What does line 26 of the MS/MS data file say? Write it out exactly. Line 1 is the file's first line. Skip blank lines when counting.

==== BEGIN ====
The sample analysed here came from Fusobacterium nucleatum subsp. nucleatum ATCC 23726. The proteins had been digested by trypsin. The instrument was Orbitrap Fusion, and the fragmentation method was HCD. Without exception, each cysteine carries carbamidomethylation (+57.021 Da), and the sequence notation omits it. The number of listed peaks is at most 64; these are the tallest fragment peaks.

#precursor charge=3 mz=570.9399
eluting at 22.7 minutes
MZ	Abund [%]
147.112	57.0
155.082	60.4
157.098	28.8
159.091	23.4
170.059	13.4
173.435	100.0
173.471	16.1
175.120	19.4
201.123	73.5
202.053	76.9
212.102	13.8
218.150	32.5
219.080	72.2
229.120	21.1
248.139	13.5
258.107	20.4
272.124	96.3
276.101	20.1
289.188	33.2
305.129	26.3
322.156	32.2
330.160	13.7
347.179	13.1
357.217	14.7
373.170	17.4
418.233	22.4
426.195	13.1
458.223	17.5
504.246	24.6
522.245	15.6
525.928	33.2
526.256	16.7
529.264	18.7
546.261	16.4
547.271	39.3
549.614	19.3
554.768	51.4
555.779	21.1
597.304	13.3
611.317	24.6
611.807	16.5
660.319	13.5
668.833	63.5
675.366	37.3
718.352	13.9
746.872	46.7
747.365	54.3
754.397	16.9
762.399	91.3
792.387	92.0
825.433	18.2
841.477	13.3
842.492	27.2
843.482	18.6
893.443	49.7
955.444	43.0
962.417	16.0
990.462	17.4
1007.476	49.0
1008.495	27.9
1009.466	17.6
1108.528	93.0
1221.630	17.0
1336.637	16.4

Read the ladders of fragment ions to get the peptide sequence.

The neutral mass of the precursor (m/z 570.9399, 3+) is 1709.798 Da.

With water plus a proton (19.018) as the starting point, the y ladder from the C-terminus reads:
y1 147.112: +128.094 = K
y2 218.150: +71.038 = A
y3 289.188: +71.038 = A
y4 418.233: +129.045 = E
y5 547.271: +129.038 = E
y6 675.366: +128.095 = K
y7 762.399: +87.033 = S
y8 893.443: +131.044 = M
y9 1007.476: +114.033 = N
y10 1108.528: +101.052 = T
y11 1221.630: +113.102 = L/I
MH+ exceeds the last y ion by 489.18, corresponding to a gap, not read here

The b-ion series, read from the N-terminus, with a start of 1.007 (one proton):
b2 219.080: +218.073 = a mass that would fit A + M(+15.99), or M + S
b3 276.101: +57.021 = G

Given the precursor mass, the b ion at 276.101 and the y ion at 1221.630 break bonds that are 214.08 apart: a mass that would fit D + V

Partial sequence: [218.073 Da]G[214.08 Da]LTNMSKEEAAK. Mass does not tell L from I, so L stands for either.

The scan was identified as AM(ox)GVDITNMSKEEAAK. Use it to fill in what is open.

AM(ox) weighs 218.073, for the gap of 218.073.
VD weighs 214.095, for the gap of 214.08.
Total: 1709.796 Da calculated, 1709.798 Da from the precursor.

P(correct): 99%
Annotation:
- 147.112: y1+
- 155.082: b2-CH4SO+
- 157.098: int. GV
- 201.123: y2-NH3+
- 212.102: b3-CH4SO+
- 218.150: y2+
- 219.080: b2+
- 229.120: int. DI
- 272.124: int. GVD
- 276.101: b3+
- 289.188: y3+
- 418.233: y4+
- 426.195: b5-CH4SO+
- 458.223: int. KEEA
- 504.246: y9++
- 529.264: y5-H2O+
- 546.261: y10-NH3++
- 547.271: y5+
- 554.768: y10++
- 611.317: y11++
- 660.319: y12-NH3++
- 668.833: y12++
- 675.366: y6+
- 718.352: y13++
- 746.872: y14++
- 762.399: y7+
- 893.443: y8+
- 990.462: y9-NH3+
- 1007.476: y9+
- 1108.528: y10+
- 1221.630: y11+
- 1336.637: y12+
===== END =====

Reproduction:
330.160	13.7